In this special Writers Guild Foundation event, a panel of female showrunners discussed their experiences running a room and the impact of increasing female voices in television. Here are some of our main takeaways and pieces of advice from each fascinating panelist:
SJ Hodges — “Guidance”
- For her current show with AwesomenessTV, Hodges demanded fifty percent of the staff be women. It’s important to remember that, right now, decision-makers won’t take these steps without a push.
- Don’t be conflict-avoidant in the writers room. Try to find a solution to the problem at hand, even if it’s uncomfortable.
- Content creation is moving at lightning speed. Out of necessity and ease, studios and networks are working from lists. It’s important to push for women and people of color to be added to these lists.
Alexa Junge — “Grace and Frankie,” “United States of Tara,” “Friends”
- Junge wholly avoids running the room like a “mommy.” She avoids emotional projection by treating everyone respectfully. She stays aware of the writers feelings and needs without pandering to them.
- Junge is somewhat distressed by how far behind the entertainment industry is in representation of diversity, television in particular. She feels there are still too many people who are too comfortable with the status quo.
- Transparency is the key to a successful writers room. Junge is able to more effectively address issues or problems in the writers room when everyone is open and honest. This approach also establishes an egalitarian tone to the room.
- Actually take notes from executives! This shows the execs that you respects their opinions and it helps establish a trusting relationship. Then, when you decline to take a note and can explain why, they’ll take you seriously.
Dee Johnson — “ER,” “Melrose Place,” “Nashville”
- One of the hardest aspects of showrunning for Johnson finding time to write for herself. Time can be taken up by so much besides writing — it’s important to make the time to write the project that will feed your soul.
- You absolutely want to avoid shutting people down in the writers room. You don’t want your writers to be afraid to spitball. Even a horrendously bad idea can foster an amazing one.
- Find ways for your writers to see and participate in production. Understanding production is a crucial part of developing a writer’s talent.
Laurie McCarthy — “Reign,” “Ghost Whisperer”
- Someone once told McCarthy that he got up everyday at 6:00 a.m. to write. She felt belittled by this comment, as though she wasn’t actually a writer because she had other priorities that prevented her from working along the same schedule. She realized that alone doesn’t make a writer. Putting in the work when you can makes you a writer.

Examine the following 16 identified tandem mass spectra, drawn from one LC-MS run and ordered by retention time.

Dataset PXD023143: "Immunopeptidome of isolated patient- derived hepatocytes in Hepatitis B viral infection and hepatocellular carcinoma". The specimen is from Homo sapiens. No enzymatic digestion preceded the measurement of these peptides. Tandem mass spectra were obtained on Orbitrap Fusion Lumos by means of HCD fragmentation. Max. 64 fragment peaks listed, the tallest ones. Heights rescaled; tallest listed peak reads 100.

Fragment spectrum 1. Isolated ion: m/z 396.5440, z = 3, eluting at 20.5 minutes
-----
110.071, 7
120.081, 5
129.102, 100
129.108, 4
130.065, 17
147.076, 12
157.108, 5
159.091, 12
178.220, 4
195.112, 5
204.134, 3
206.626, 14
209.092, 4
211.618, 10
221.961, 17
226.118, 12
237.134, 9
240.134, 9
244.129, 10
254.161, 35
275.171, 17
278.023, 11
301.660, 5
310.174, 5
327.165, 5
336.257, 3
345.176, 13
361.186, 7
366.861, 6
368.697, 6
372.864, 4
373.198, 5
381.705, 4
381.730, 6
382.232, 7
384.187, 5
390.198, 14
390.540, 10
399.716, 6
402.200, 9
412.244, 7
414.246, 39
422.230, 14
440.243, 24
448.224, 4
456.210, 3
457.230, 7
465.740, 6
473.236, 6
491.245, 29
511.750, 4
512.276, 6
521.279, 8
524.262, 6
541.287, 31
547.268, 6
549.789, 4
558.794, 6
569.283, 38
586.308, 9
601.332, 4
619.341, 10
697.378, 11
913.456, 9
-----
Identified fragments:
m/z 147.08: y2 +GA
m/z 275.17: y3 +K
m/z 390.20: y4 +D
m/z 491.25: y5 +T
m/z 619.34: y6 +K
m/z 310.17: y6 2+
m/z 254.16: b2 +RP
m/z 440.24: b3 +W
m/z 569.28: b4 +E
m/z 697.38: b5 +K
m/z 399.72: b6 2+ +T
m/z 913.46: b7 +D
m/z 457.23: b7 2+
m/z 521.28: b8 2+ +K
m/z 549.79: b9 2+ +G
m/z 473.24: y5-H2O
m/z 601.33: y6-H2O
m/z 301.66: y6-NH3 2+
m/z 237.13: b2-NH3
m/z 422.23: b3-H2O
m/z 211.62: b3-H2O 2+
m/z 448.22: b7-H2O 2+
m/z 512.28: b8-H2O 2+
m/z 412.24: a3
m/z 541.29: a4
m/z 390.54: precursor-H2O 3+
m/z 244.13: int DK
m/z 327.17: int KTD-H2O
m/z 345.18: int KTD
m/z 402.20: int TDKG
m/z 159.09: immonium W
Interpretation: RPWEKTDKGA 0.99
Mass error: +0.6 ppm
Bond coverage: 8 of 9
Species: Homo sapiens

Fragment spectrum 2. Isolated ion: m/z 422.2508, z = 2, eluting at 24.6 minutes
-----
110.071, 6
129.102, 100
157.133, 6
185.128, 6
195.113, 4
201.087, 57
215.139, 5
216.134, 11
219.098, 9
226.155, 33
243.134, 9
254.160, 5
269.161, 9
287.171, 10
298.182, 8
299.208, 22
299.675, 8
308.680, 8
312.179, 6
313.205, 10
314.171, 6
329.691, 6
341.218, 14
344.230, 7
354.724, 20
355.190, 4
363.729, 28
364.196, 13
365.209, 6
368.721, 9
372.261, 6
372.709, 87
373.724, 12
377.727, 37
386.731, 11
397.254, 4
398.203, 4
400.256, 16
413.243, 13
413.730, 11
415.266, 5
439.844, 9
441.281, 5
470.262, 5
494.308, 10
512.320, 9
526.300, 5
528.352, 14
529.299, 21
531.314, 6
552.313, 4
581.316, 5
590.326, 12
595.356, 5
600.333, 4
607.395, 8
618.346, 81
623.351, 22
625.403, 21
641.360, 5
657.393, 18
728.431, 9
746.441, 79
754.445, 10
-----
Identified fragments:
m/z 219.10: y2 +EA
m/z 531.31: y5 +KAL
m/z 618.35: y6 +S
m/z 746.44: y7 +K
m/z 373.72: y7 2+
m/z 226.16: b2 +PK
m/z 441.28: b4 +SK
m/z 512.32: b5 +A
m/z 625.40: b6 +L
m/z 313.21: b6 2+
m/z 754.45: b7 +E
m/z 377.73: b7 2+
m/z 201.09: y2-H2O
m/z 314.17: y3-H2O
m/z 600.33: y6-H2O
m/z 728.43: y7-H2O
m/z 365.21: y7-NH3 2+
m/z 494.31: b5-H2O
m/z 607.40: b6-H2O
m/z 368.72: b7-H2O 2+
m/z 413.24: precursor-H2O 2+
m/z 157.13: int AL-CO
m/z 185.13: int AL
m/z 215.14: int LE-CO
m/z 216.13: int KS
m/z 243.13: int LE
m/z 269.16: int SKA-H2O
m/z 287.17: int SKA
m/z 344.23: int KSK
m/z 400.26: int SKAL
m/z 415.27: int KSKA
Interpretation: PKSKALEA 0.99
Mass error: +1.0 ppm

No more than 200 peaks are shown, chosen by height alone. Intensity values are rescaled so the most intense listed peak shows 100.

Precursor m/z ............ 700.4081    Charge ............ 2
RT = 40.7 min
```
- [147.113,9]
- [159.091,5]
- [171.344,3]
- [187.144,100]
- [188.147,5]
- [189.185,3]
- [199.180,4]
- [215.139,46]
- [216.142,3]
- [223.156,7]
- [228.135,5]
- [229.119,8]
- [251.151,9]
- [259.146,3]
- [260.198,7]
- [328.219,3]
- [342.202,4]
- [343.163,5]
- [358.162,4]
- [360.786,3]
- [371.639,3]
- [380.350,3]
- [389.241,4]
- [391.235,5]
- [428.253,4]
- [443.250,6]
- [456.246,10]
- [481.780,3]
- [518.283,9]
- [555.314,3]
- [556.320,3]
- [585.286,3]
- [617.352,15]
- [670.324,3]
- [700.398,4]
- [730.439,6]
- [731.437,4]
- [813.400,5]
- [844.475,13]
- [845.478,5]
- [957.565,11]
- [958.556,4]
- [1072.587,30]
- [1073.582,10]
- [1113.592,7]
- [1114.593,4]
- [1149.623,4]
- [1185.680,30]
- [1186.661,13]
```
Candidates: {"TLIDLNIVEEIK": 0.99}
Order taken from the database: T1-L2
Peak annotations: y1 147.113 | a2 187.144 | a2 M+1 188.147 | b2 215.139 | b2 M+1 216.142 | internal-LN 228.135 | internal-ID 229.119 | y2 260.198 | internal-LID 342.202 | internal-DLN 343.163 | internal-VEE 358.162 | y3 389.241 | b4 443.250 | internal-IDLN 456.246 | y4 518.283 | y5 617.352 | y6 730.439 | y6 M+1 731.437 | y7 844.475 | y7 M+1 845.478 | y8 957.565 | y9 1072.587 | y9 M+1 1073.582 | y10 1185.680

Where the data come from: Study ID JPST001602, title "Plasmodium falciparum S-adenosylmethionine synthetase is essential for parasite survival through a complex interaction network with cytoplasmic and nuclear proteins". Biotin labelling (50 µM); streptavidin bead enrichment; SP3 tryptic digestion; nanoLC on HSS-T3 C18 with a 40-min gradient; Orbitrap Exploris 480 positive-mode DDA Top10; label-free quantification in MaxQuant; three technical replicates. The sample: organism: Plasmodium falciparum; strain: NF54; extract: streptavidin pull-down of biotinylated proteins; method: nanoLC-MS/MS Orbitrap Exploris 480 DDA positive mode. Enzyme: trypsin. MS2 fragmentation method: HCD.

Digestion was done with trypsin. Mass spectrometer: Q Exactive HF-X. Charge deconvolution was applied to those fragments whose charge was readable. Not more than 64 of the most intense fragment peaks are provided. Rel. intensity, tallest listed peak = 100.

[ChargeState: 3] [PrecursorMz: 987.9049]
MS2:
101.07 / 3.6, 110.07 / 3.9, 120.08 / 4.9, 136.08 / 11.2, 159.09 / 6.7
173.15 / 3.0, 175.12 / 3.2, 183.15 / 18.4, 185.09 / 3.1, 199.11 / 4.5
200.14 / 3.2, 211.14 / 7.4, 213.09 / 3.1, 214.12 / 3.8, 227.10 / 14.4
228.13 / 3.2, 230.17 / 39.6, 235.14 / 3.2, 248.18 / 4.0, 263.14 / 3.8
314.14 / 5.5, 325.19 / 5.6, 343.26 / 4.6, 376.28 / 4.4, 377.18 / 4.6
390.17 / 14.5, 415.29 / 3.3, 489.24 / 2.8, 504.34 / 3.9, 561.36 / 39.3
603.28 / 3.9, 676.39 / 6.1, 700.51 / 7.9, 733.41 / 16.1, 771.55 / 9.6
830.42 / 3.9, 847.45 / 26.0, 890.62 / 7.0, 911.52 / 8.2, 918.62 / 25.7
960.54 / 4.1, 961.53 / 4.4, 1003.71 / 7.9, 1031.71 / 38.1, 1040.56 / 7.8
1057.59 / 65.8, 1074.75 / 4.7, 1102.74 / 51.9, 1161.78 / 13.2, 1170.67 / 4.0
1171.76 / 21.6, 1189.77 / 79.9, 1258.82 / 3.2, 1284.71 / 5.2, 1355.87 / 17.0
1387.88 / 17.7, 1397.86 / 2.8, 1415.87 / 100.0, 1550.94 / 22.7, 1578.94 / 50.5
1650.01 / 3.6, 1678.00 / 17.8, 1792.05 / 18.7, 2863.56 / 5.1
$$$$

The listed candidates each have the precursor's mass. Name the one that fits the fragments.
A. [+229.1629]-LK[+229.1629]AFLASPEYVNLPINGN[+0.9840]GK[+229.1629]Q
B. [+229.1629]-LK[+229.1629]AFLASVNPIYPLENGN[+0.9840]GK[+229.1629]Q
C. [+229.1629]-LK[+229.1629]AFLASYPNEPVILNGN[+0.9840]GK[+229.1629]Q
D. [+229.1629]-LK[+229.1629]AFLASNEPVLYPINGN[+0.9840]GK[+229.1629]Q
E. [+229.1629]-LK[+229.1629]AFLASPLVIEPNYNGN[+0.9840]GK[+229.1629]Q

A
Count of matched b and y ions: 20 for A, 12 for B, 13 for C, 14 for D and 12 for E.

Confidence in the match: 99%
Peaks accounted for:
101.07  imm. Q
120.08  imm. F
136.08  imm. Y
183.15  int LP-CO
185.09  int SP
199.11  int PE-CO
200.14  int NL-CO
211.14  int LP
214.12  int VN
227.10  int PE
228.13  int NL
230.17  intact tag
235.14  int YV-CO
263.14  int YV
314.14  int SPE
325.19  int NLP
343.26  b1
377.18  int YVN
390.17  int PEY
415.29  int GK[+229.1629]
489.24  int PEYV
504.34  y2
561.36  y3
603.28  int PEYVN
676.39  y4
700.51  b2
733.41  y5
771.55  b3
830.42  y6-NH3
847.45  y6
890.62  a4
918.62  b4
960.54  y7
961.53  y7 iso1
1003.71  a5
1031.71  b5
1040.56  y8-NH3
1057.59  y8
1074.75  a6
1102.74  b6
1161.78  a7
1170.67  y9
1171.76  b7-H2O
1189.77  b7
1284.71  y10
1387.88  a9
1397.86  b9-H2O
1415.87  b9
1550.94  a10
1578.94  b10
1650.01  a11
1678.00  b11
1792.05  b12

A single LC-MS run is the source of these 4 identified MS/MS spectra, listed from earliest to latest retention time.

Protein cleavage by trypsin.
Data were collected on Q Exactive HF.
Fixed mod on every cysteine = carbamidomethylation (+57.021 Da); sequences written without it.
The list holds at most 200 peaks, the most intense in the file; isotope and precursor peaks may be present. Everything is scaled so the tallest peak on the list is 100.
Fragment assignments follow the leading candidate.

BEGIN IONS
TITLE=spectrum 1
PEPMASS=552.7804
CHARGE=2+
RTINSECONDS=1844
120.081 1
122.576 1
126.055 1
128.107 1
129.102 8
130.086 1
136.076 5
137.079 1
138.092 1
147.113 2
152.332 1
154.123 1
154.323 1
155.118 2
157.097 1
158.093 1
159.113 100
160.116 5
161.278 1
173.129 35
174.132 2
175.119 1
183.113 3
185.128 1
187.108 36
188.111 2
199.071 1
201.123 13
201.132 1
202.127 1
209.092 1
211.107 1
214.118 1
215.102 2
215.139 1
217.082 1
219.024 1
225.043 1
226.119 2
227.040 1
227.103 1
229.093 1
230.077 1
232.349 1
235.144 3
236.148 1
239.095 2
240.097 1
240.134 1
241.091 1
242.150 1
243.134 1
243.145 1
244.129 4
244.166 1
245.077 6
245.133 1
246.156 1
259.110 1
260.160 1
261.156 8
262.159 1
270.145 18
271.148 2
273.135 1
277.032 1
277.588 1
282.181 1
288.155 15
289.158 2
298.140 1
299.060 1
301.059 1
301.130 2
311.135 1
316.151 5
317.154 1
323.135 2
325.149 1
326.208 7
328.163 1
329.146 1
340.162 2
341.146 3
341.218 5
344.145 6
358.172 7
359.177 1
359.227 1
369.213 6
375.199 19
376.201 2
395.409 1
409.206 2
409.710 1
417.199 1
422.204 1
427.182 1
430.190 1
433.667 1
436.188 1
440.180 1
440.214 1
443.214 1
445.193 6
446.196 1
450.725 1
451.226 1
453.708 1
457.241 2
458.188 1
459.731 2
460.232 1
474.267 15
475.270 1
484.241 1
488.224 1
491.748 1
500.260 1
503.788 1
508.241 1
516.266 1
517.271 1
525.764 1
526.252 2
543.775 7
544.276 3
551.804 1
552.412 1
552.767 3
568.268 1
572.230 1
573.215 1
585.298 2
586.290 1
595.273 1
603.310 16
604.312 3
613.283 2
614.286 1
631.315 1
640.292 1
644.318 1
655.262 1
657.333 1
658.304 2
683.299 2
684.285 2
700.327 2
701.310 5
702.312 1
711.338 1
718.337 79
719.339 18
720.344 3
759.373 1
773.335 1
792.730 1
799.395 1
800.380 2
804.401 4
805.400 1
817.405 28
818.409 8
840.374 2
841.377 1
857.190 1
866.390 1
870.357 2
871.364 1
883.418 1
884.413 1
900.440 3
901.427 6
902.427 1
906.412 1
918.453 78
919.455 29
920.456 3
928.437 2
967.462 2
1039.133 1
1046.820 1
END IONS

- Make a decision. Even if it’s the wrong one, embrace your ability to be the decision-maker.
- One of the most important roles to fill as show runner is your Co-Executive Producer. Find someone you get along with, but at the same time, someone who is honest and can challenge you.
- With so many shows and opportunities in the industry today, you can’t afford to lose talented staff. Acknowledge their importance to your project.
- Showrunning, at its core, is a job designed for a single 30-year-old, which is why men tend to get these positions. As much as women need to fight for these positions, men need to start advocating for women to do these jobs.
Lizzy Weiss — “Switch at Birth,” “Undressed”
- Weiss is dedicated to creating an open, “chill” vibe in her writers room. She wants her writers to call each other out for subconsciously sexist comments. She wants to address these things in a lighthearted, approachable way.
- Weiss joked that “no man has ever said, ‘this is probably a stupid idea…’” Don’t apologize and speak with confidence.
- Weiss takes management advice from wherever best it comes, and recently, it has been from Starbucks, in which they say, “the employee comes first.” Once the employee is happy, the customer is happy. Weiss applies this to her writers room. They do things and even make creative choices for the writers and crew first, the audience will eventually follow.
- During an interview, be a wholly active participant. You are interviewing to be a part of the showrunner’s passion, so share their passion for it. Be present. Be the way you would be in the writers room.
- Be aware of what’s happening in the world and in the industry! You don’t always get the nudge that you need, so you must keep yourself inform. Research #OscarsSoWhite. Participate in discussions of under-representation in the industry.